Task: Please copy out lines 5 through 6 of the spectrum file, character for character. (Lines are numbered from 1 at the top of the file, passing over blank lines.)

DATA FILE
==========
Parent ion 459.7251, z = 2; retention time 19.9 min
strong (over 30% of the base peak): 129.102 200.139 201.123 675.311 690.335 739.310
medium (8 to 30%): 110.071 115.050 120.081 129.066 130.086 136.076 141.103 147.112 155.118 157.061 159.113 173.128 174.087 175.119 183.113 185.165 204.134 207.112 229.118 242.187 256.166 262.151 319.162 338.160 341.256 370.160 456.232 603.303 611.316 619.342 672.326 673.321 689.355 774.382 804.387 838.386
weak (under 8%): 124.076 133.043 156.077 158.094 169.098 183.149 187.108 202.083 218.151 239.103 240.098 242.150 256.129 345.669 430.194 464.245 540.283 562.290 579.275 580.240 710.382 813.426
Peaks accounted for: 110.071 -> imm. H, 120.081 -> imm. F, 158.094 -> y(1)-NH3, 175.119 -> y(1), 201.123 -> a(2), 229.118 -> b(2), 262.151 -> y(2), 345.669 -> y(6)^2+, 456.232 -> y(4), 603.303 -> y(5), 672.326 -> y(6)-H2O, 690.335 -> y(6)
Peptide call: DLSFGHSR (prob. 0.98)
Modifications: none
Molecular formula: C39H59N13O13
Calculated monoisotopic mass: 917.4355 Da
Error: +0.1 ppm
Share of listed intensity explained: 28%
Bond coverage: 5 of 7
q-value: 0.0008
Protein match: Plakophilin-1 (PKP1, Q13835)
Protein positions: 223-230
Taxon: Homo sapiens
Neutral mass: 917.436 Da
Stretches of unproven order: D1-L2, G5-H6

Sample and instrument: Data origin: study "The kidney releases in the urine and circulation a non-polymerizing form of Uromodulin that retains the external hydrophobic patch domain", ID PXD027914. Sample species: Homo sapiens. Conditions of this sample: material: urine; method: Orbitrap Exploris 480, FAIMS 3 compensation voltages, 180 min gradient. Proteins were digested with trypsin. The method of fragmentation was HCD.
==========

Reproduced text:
Peaks accounted for: 110.071 -> imm. H, 120.081 -> imm. F, 158.094 -> y(1)-NH3, 175.119 -> y(1), 201.123 -> a(2), 229.118 -> b(2), 262.151 -> y(2), 345.669 -> y(6)^2+, 456.232 -> y(4), 603.303 -> y(5), 672.326 -> y(6)-H2O, 690.335 -> y(6)
Peptide call: DLSFGHSR (prob. 0.98)